Earlier this month I wrote that food trucks offer a cheap, “pop up” solution for endless expanses of parking lots. I used Portland as my primary example, because food trucks there have managed to turn a number of parking lots into fantastic, human-scaled places.
But there are local examples right here in Utah as well. Case in point, this spot in Provo:
In this case, the food cart blocks off views of the parking lot and creates some sense of enclosure. It’s comfortable and vastly more inviting than a big parking lot otherwise would be. (I’m not sure why this place was closed the night I took these pictures but I’m guessing it was due to the BYU-Utah game.)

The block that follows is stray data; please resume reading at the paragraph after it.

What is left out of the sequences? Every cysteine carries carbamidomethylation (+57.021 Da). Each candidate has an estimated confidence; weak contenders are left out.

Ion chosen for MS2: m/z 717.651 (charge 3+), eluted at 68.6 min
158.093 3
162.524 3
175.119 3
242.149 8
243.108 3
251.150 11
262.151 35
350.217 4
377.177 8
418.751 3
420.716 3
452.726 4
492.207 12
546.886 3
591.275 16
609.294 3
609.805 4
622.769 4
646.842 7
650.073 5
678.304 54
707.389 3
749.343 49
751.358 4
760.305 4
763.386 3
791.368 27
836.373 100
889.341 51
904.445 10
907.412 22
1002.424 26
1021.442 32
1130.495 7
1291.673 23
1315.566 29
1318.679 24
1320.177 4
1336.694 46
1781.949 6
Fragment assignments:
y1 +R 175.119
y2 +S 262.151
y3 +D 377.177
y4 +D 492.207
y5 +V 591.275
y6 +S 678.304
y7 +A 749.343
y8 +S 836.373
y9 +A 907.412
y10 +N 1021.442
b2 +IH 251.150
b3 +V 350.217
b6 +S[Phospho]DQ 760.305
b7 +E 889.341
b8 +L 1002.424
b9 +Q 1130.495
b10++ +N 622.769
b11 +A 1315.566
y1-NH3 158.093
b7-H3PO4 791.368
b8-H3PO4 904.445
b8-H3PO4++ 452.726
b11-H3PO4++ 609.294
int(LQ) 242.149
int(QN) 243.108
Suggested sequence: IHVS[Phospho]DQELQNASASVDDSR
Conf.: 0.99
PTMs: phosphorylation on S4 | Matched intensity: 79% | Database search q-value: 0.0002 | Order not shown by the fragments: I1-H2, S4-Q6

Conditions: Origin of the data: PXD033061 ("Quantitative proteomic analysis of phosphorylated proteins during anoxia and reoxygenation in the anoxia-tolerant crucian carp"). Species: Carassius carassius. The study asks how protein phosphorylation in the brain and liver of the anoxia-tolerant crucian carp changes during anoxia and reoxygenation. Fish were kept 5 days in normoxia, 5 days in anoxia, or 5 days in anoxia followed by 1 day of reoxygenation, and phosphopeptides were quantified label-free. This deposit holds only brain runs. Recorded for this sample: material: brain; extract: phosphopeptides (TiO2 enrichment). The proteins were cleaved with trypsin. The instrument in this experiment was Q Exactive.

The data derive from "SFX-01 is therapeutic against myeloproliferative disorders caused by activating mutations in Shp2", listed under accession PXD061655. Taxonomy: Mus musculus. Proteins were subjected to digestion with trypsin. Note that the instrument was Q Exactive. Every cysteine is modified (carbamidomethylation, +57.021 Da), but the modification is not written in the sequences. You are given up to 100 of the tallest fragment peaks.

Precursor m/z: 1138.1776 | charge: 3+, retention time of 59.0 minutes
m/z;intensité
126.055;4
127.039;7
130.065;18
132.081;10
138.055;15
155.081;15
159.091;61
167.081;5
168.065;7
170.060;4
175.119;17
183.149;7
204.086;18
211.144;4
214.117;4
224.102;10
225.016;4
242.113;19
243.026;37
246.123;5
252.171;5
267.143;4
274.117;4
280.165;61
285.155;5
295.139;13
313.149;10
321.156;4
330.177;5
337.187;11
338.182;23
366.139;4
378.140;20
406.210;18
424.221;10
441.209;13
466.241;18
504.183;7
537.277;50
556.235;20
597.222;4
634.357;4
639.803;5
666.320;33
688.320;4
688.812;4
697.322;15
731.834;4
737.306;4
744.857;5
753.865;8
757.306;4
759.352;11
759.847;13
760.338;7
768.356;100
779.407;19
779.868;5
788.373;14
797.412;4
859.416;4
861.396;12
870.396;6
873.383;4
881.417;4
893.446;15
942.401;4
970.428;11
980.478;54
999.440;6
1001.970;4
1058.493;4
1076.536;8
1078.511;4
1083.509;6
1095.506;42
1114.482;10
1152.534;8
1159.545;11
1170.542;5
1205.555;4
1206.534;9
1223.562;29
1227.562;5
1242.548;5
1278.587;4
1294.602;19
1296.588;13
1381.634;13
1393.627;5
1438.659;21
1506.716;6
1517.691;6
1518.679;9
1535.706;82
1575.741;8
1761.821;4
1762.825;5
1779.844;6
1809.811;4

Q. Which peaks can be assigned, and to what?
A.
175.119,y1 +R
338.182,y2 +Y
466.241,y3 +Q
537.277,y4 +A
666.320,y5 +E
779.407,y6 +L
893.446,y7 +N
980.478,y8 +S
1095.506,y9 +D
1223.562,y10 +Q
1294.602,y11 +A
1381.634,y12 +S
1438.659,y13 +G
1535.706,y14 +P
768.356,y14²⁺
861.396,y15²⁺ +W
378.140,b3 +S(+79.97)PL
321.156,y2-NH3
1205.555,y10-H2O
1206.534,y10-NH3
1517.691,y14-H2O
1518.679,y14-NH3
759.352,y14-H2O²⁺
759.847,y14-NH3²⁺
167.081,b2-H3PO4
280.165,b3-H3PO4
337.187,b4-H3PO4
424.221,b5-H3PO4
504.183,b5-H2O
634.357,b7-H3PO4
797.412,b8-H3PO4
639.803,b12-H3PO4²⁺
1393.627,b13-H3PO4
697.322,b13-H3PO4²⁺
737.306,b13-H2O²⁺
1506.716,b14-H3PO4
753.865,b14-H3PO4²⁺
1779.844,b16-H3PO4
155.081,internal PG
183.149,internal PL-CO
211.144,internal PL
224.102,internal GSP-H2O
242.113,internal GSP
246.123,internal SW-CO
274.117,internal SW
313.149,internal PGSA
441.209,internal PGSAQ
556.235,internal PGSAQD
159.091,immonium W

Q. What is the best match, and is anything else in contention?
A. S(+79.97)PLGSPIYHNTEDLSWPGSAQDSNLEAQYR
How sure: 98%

This spot also illustrates the advantages of not knocking down entire blocks of buildings and replacing them with parking lots. In other parts of Provo, as well as in Salt Lake City, it’s going to be nearly impossibly to ring massive city blocks with food carts or any other kind of pop up urbanism, at least in the near future.
If the parking lots are small and punctuated by buildings, however, it doesn’t take much to turn them into great spaces.